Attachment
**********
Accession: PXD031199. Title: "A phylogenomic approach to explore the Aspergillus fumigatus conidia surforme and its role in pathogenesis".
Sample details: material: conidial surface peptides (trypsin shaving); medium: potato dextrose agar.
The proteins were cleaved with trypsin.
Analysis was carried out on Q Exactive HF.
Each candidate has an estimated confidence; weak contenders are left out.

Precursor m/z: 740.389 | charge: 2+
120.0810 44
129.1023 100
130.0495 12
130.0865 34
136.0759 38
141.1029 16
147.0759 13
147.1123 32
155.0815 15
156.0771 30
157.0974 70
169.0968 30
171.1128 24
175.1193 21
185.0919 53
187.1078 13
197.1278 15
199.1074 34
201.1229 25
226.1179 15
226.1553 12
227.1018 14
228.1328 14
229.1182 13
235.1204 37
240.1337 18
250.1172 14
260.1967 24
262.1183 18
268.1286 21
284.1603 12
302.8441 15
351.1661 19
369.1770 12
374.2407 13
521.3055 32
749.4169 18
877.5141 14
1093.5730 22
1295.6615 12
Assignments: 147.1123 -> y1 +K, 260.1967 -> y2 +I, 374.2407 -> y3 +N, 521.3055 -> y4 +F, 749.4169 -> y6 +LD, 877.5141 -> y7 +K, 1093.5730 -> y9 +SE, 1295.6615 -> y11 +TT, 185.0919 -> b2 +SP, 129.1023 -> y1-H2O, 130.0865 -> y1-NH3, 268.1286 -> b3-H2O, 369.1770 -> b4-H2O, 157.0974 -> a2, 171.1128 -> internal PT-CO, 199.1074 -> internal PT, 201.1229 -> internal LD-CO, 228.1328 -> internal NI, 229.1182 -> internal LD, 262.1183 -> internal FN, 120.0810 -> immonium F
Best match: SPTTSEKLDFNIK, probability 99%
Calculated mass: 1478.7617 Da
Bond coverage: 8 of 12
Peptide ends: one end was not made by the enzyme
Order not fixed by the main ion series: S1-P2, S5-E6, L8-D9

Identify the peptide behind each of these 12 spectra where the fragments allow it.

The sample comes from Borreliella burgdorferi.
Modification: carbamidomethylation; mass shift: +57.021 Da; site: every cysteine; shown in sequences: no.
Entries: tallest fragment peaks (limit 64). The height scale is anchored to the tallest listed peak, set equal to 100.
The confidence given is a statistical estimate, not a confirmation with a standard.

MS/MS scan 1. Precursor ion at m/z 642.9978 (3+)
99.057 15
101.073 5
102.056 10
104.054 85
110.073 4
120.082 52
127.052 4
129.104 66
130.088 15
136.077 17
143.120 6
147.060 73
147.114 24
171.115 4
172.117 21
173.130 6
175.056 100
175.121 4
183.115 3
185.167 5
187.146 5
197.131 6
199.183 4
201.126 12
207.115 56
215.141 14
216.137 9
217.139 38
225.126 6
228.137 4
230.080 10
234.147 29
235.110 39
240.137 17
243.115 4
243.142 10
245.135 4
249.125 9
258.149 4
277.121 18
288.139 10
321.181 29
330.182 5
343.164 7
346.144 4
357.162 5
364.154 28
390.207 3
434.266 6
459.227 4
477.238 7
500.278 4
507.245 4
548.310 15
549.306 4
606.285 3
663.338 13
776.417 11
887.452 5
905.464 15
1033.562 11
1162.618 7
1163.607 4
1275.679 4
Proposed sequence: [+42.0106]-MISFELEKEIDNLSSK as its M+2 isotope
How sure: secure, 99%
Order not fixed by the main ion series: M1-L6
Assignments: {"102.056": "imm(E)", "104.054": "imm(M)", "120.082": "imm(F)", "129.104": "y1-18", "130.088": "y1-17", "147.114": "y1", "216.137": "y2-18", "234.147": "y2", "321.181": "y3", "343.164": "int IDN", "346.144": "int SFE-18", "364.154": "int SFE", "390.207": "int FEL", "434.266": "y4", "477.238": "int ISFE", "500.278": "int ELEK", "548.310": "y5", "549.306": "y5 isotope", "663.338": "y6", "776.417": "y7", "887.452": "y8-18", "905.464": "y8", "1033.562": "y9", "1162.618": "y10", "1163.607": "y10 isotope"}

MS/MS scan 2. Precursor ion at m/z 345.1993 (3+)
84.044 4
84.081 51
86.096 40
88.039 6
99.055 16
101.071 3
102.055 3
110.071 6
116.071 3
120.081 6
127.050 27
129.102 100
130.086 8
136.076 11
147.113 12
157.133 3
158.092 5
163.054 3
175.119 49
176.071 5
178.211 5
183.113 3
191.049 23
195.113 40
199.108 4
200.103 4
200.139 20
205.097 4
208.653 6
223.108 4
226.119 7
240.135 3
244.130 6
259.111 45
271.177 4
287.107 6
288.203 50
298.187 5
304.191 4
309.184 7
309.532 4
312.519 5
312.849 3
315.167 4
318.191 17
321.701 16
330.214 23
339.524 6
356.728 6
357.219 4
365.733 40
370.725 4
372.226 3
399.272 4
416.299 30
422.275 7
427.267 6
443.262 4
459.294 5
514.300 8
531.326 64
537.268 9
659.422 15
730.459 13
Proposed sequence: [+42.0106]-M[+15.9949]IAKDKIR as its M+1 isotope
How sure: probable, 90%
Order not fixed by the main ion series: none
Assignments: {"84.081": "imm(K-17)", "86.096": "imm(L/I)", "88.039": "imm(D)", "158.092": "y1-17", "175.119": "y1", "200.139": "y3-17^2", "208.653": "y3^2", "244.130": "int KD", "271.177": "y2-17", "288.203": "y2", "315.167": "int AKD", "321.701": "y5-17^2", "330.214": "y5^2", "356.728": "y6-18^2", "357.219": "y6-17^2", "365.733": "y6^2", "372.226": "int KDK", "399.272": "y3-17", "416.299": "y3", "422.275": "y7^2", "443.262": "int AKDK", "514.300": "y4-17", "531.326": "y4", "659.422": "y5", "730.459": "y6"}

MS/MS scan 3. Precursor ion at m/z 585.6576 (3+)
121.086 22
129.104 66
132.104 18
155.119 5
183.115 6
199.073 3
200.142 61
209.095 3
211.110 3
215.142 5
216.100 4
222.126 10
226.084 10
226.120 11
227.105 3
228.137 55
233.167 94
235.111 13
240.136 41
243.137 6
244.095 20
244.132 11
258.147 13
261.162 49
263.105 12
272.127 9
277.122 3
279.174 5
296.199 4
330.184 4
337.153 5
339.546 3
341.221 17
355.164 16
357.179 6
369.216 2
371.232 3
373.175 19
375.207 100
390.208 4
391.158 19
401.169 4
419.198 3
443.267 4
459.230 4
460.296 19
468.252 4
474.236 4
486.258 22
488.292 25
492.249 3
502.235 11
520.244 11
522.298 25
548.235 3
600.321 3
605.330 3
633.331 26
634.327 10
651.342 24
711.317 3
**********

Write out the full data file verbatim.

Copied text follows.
Accession: PXD031199. Title: "A phylogenomic approach to explore the Aspergillus fumigatus conidia surforme and its role in pathogenesis".
Sample details: material: conidial surface peptides (trypsin shaving); medium: potato dextrose agar.
The proteins were cleaved with trypsin.
Analysis was carried out on Q Exactive HF.
Each candidate has an estimated confidence; weak contenders are left out.

Precursor m/z: 740.389 | charge: 2+
120.0810 44
129.1023 100
130.0495 12
130.0865 34
136.0759 38
141.1029 16
147.0759 13
147.1123 32
155.0815 15
156.0771 30
157.0974 70
169.0968 30
171.1128 24
175.1193 21
185.0919 53
187.1078 13
197.1278 15
199.1074 34
201.1229 25
226.1179 15
226.1553 12
227.1018 14
228.1328 14
229.1182 13
235.1204 37
240.1337 18
250.1172 14
260.1967 24
262.1183 18
268.1286 21
284.1603 12
302.8441 15
351.1661 19
369.1770 12
374.2407 13
521.3055 32
749.4169 18
877.5141 14
1093.5730 22
1295.6615 12
Assignments: 147.1123 -> y1 +K, 260.1967 -> y2 +I, 374.2407 -> y3 +N, 521.3055 -> y4 +F, 749.4169 -> y6 +LD, 877.5141 -> y7 +K, 1093.5730 -> y9 +SE, 1295.6615 -> y11 +TT, 185.0919 -> b2 +SP, 129.1023 -> y1-H2O, 130.0865 -> y1-NH3, 268.1286 -> b3-H2O, 369.1770 -> b4-H2O, 157.0974 -> a2, 171.1128 -> internal PT-CO, 199.1074 -> internal PT, 201.1229 -> internal LD-CO, 228.1328 -> internal NI, 229.1182 -> internal LD, 262.1183 -> internal FN, 120.0810 -> immonium F
Best match: SPTTSEKLDFNIK, probability 99%
Calculated mass: 1478.7617 Da
Bond coverage: 8 of 12
Peptide ends: one end was not made by the enzyme
Order not fixed by the main ion series: S1-P2, S5-E6, L8-D9

Identify the peptide behind each of these 12 spectra where the fragments allow it.

The sample comes from Borreliella burgdorferi.
Modification: carbamidomethylation; mass shift: +57.021 Da; site: every cysteine; shown in sequences: no.
Entries: tallest fragment peaks (limit 64). The height scale is anchored to the tallest listed peak, set equal to 100.
The confidence given is a statistical estimate, not a confirmation with a standard.

MS/MS scan 1. Precursor ion at m/z 642.9978 (3+)
99.057 15
101.073 5
102.056 10
104.054 85
110.073 4
120.082 52
127.052 4
129.104 66
130.088 15
136.077 17
143.120 6
147.060 73
147.114 24
171.115 4
172.117 21
173.130 6
175.056 100
175.121 4
183.115 3
185.167 5
187.146 5
197.131 6
199.183 4
201.126 12
207.115 56
215.141 14
216.137 9
217.139 38
225.126 6
228.137 4
230.080 10
234.147 29
235.110 39
240.137 17
243.115 4
243.142 10
245.135 4
249.125 9
258.149 4
277.121 18
288.139 10
321.181 29
330.182 5
343.164 7
346.144 4
357.162 5
364.154 28
390.207 3
434.266 6
459.227 4
477.238 7
500.278 4
507.245 4
548.310 15
549.306 4
606.285 3
663.338 13
776.417 11
887.452 5
905.464 15
1033.562 11
1162.618 7
1163.607 4
1275.679 4
Proposed sequence: [+42.0106]-MISFELEKEIDNLSSK as its M+2 isotope
How sure: secure, 99%
Order not fixed by the main ion series: M1-L6
Assignments: {"102.056": "imm(E)", "104.054": "imm(M)", "120.082": "imm(F)", "129.104": "y1-18", "130.088": "y1-17", "147.114": "y1", "216.137": "y2-18", "234.147": "y2", "321.181": "y3", "343.164": "int IDN", "346.144": "int SFE-18", "364.154": "int SFE", "390.207": "int FEL", "434.266": "y4", "477.238": "int ISFE", "500.278": "int ELEK", "548.310": "y5", "549.306": "y5 isotope", "663.338": "y6", "776.417": "y7", "887.452": "y8-18", "905.464": "y8", "1033.562": "y9", "1162.618": "y10", "1163.607": "y10 isotope"}

MS/MS scan 2. Precursor ion at m/z 345.1993 (3+)
84.044 4
84.081 51
86.096 40
88.039 6
99.055 16
101.071 3
102.055 3
110.071 6
116.071 3
120.081 6
127.050 27
129.102 100
130.086 8
136.076 11
147.113 12
157.133 3
158.092 5
163.054 3
175.119 49
176.071 5
178.211 5
183.113 3
191.049 23
195.113 40
199.108 4
200.103 4
200.139 20
205.097 4
208.653 6
223.108 4
226.119 7
240.135 3
244.130 6
259.111 45
271.177 4
287.107 6
288.203 50
298.187 5
304.191 4
309.184 7
309.532 4
312.519 5
312.849 3
315.167 4
318.191 17
321.701 16
330.214 23
339.524 6
356.728 6
357.219 4
365.733 40
370.725 4
372.226 3
399.272 4
416.299 30
422.275 7
427.267 6
443.262 4
459.294 5
514.300 8
531.326 64
537.268 9
659.422 15
730.459 13
Proposed sequence: [+42.0106]-M[+15.9949]IAKDKIR as its M+1 isotope
How sure: probable, 90%
Order not fixed by the main ion series: none
Assignments: {"84.081": "imm(K-17)", "86.096": "imm(L/I)", "88.039": "imm(D)", "158.092": "y1-17", "175.119": "y1", "200.139": "y3-17^2", "208.653": "y3^2", "244.130": "int KD", "271.177": "y2-17", "288.203": "y2", "315.167": "int AKD", "321.701": "y5-17^2", "330.214": "y5^2", "356.728": "y6-18^2", "357.219": "y6-17^2", "365.733": "y6^2", "372.226": "int KDK", "399.272": "y3-17", "416.299": "y3", "422.275": "y7^2", "443.262": "int AKDK", "514.300": "y4-17", "531.326": "y4", "659.422": "y5", "730.459": "y6"}

MS/MS scan 3. Precursor ion at m/z 585.6576 (3+)
121.086 22
129.104 66
132.104 18
155.119 5
183.115 6
199.073 3
200.142 61
209.095 3
211.110 3
215.142 5
216.100 4
222.126 10
226.084 10
226.120 11
227.105 3
228.137 55
233.167 94
235.111 13
240.136 41
243.137 6
244.095 20
244.132 11
258.147 13
261.162 49
263.105 12
272.127 9
277.122 3
279.174 5
296.199 4
330.184 4
337.153 5
339.546 3
341.221 17
355.164 16
357.179 6
369.216 2
371.232 3
373.175 19
375.207 100
390.208 4
391.158 19
401.169 4
419.198 3
443.267 4
459.230 4
460.296 19
468.252 4
474.236 4
486.258 22
488.292 25
492.249 3
502.235 11
520.244 11
522.298 25
548.235 3
600.321 3
605.330 3
633.331 26
634.327 10
651.342 24
711.317 3